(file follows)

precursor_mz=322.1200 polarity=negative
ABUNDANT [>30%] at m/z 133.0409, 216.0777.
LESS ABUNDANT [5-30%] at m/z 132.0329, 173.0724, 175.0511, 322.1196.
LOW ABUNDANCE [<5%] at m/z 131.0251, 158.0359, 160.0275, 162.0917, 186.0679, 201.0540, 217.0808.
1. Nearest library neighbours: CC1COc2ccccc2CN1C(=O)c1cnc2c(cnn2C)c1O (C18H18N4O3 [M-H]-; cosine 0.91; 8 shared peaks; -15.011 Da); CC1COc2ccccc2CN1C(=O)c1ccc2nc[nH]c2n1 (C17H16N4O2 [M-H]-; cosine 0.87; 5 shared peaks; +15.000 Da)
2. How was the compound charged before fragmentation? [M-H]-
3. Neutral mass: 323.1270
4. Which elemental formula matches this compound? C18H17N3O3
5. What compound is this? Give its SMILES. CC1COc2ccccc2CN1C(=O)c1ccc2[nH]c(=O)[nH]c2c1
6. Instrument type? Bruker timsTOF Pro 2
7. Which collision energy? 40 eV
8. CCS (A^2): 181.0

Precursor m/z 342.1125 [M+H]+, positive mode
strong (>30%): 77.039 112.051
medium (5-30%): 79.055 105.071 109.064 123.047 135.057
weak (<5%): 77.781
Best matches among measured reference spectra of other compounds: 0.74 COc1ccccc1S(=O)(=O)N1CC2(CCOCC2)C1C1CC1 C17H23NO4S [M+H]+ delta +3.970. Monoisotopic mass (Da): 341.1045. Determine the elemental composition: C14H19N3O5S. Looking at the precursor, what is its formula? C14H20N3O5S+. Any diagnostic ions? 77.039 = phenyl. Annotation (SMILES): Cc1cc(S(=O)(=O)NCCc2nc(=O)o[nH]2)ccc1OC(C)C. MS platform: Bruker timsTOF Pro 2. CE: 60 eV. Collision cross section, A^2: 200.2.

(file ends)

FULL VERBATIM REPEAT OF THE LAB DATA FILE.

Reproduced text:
precursor_mz=322.1200 polarity=negative
ABUNDANT [>30%] at m/z 133.0409, 216.0777.
LESS ABUNDANT [5-30%] at m/z 132.0329, 173.0724, 175.0511, 322.1196.
LOW ABUNDANCE [<5%] at m/z 131.0251, 158.0359, 160.0275, 162.0917, 186.0679, 201.0540, 217.0808.
1. Nearest library neighbours: CC1COc2ccccc2CN1C(=O)c1cnc2c(cnn2C)c1O (C18H18N4O3 [M-H]-; cosine 0.91; 8 shared peaks; -15.011 Da); CC1COc2ccccc2CN1C(=O)c1ccc2nc[nH]c2n1 (C17H16N4O2 [M-H]-; cosine 0.87; 5 shared peaks; +15.000 Da)
2. How was the compound charged before fragmentation? [M-H]-
3. Neutral mass: 323.1270
4. Which elemental formula matches this compound? C18H17N3O3
5. What compound is this? Give its SMILES. CC1COc2ccccc2CN1C(=O)c1ccc2[nH]c(=O)[nH]c2c1
6. Instrument type? Bruker timsTOF Pro 2
7. Which collision energy? 40 eV
8. CCS (A^2): 181.0

Precursor m/z 342.1125 [M+H]+, positive mode
strong (>30%): 77.039 112.051
medium (5-30%): 79.055 105.071 109.064 123.047 135.057
weak (<5%): 77.781
Best matches among measured reference spectra of other compounds: 0.74 COc1ccccc1S(=O)(=O)N1CC2(CCOCC2)C1C1CC1 C17H23NO4S [M+H]+ delta +3.970. Monoisotopic mass (Da): 341.1045. Determine the elemental composition: C14H19N3O5S. Looking at the precursor, what is its formula? C14H20N3O5S+. Any diagnostic ions? 77.039 = phenyl. Annotation (SMILES): Cc1cc(S(=O)(=O)NCCc2nc(=O)o[nH]2)ccc1OC(C)C. MS platform: Bruker timsTOF Pro 2. CE: 60 eV. Collision cross section, A^2: 200.2.